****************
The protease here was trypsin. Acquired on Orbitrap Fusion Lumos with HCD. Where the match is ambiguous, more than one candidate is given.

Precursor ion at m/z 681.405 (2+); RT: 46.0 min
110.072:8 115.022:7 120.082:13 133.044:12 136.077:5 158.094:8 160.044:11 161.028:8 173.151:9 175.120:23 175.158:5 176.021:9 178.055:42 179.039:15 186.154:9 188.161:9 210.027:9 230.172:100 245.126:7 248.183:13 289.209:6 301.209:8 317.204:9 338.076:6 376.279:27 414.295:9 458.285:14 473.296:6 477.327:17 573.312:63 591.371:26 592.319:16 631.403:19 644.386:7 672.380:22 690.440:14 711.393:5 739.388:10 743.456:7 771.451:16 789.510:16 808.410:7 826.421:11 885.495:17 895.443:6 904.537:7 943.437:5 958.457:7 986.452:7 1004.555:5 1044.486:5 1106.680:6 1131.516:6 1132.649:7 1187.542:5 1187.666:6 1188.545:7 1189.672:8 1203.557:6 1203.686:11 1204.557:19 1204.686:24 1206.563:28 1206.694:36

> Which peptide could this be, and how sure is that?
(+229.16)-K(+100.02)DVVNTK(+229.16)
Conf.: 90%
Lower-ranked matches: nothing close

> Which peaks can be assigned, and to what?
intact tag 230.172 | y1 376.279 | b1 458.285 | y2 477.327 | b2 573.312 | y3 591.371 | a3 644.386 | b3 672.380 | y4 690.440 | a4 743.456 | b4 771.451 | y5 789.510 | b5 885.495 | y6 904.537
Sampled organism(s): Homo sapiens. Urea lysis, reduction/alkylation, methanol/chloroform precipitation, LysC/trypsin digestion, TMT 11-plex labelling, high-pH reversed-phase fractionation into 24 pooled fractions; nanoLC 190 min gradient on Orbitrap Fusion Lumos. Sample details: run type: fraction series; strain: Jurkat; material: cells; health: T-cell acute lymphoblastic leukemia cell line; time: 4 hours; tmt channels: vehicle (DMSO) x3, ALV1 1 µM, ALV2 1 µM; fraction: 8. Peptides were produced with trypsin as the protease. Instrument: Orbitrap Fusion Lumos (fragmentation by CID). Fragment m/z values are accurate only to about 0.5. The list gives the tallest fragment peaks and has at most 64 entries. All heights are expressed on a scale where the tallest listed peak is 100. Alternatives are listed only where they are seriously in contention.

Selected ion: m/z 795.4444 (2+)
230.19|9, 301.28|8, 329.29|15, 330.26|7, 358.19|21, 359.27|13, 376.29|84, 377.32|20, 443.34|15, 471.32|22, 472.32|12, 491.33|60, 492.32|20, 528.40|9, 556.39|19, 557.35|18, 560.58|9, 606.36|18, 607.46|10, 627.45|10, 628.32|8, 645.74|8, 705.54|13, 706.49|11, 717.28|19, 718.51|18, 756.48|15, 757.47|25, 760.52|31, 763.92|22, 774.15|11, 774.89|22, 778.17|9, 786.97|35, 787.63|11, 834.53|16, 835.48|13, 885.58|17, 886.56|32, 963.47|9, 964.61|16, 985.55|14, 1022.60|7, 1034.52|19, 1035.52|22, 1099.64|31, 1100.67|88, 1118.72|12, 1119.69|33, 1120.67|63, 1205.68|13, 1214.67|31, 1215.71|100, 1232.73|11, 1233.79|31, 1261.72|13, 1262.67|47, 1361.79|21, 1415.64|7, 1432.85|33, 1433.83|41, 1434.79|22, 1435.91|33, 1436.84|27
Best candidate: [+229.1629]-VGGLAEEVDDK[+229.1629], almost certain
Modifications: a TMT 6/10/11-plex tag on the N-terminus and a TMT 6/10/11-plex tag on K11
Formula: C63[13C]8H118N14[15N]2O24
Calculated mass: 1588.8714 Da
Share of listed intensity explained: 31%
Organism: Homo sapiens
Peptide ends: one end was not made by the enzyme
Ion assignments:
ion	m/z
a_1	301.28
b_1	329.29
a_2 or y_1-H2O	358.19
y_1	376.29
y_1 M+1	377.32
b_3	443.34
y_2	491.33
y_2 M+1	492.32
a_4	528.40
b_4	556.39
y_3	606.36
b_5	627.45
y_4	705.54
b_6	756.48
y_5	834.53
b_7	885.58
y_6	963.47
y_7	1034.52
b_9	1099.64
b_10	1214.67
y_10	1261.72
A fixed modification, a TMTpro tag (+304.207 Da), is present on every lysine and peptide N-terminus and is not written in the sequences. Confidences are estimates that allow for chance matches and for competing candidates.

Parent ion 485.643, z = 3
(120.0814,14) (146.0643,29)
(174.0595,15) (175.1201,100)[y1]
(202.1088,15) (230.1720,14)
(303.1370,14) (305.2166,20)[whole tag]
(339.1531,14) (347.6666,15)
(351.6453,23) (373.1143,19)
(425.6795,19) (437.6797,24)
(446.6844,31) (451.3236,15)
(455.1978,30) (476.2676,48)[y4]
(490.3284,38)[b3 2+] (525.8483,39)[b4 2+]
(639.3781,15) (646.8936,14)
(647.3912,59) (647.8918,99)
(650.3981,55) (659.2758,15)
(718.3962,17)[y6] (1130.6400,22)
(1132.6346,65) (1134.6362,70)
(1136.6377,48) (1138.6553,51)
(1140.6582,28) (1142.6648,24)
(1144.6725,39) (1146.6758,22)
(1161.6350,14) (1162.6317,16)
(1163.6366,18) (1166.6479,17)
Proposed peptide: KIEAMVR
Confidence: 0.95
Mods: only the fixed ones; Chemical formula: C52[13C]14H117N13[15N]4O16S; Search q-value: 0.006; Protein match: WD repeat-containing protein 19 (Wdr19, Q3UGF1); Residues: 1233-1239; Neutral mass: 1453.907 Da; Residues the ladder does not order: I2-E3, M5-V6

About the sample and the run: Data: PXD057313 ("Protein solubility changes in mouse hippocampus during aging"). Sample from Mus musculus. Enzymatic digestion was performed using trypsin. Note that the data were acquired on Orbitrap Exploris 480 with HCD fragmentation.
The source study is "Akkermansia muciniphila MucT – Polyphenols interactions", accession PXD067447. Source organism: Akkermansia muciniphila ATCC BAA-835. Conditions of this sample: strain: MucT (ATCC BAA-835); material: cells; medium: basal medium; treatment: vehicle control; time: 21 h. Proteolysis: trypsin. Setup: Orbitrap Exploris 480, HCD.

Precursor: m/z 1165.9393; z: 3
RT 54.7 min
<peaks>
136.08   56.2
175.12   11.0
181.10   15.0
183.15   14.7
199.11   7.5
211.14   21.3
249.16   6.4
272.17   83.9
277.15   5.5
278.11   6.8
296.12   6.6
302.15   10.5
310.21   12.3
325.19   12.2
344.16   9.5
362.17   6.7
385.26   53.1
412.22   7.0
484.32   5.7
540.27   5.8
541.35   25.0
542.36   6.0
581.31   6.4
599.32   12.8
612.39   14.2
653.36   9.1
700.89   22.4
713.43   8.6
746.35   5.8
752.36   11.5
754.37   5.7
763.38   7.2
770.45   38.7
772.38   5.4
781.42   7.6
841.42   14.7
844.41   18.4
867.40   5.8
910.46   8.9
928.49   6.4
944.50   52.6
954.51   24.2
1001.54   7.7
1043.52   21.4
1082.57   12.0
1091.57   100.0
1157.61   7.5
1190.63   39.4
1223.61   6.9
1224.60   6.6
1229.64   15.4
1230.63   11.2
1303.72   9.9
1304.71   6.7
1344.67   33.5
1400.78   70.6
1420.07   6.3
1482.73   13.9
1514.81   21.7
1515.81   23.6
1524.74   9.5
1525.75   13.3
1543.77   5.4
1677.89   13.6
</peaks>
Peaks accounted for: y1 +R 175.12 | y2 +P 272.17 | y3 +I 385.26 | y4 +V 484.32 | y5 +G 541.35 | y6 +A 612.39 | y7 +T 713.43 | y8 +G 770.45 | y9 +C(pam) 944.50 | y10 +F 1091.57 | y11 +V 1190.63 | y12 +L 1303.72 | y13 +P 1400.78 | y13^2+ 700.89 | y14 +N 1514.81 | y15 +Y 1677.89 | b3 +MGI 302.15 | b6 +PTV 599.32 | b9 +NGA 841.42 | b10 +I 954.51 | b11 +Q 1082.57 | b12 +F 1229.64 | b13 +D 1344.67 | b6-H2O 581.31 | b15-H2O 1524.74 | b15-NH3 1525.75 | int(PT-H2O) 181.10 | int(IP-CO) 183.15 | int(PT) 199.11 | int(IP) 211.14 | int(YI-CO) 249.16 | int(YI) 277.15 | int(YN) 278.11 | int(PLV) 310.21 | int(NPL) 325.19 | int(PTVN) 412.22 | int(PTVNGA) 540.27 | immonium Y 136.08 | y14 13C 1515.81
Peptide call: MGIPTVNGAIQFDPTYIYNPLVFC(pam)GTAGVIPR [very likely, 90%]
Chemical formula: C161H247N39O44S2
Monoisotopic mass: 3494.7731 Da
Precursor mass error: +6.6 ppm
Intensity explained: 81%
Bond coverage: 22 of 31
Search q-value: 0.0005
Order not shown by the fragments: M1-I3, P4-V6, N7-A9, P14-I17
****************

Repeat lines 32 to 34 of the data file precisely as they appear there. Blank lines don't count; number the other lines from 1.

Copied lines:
y_3	606.36
b_5	627.45
y_4	705.54